Are there any details in language support, for example does use foo::Bar get all symbols ‘Bar’ from foo (both the struct and the fn,if you make one)


I totally misunderstood the original proposal. If it’s just about conventions, then my answer would be to not default to either, but to just choose whichever makes sense for your actual struct (or something else entirely)… For little things like Vec3, I’d definitely agree this seems nicer.


This makes it clash with tuple struct constructors though. I prefer Foo::new() for user defined constructors, and Foo() for compiler provided tuple-like construction for variants/tuple structs.


I would strongly vote for consistency. As bstrie already wrote: Why should ::new be special compared to ::with_capacity?

Reminder: If this change comes, it also has to be ensured that &Foo returns a function pointer as &Foo::new does


My main problem is that it breaks the style. I don’t really like Rust’s default style, but at least it’s consistent.

I could live with Foo::foo() or non-method foo().


::new() is a huge improvement in consistency then introducing the idea of constructors. -1


Type::new() is one of the things that I immediately liked about Rust. It shows that the constructor is not special or magical in any way; it is just a function. Of course, when the constructor is a free function this is still the case, but this is not immediately obvious, especially for people coming from C++/C#/Java, where the constructor is special. If Vec() would be the default constructor for Vec, then it could also be confusing that Vec::with_capacity(c) is a constructor as well. It might be more consistent with tuple structs and enum variants, but it is less consistent with non-default constructors.

The five extra characters do not bother me at all. Rust is already quite concise (e.g. Rc instead of C++’s shared_ptr).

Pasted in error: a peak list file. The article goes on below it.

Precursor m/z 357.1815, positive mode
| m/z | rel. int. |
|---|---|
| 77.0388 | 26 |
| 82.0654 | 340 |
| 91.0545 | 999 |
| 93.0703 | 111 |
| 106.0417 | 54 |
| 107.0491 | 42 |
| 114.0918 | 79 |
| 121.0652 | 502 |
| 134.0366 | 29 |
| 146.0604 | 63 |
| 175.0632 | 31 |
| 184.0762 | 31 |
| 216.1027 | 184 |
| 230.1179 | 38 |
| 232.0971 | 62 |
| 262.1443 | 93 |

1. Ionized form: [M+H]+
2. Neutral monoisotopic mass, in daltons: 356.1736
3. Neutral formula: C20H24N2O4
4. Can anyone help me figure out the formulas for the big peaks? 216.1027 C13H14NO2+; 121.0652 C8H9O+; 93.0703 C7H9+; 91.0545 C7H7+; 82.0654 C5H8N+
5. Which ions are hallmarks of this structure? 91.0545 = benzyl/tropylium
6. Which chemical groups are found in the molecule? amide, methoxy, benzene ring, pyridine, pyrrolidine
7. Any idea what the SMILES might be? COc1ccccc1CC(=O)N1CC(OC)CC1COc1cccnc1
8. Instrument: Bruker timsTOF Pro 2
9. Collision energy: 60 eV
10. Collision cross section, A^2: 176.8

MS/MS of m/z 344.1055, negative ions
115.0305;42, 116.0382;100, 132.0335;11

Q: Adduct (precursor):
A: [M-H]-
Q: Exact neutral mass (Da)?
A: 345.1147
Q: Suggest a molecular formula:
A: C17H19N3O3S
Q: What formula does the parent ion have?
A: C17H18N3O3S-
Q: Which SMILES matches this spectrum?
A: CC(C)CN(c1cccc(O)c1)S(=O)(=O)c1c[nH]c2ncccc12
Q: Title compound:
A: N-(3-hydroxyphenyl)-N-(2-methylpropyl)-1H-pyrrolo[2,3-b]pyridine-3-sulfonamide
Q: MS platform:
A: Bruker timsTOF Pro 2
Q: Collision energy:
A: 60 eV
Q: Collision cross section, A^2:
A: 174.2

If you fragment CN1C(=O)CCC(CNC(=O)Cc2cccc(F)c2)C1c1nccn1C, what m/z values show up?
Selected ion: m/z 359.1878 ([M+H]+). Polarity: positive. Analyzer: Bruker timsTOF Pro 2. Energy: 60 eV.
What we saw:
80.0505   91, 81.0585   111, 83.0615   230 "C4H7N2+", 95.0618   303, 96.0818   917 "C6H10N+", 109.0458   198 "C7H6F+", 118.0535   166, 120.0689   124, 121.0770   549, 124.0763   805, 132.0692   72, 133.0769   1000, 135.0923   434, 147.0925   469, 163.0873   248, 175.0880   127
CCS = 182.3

&Foo won’t produce a function pointer, but a reference to a function pointer - assuming fn Foo(...) -> Foo {...}, which is possible today, even if a type Foo is declared in the same module. That said, Foo is no different than Foo::new, or any other free function or static method.


I real like the fact that rust does not have special constructors but just static methods witch initialise the object on POD basis.

Also the initialisation with Enumval(...) and Foo {...} shows clearly that it’s a POD initialisation where Foo::new(..) might do other stuff like data transformation, validity checks or even mutating mutable constants.

So -1 for this idea. Also the current convention is much clearer in regret to additional constructors like from_…


As far as I can tell, at least in my own code, you would write

struct Foo *foo_alloc() {...}
void foo_free(struct Foo *foo) {...}


struct Foo *foo_new() {...}
void foo_delete(struct Foo *foo) {...}

new and delete just feel very “C++”, not C. C uses malloc and free.


I much prefer Vec::new() over Vec(). I dislike method overloading, and I dislike using the type name for the constructor name in C++. Rust seems to get it right, to me. I also love the searchability of ::new(. I can find many ctor calls just by searching for that string, unlike C++.

In C++, because you can’t use a different name for ctor overloads, you are sometimes forced to add extra unused parameters to ctors, just so that you can abuse method overloading in order to choose the overload that you actually want. In Rust, you never have that problem.

Keep it the way it is.


In case it’s unclear, no such change is happening now that alpha has been released.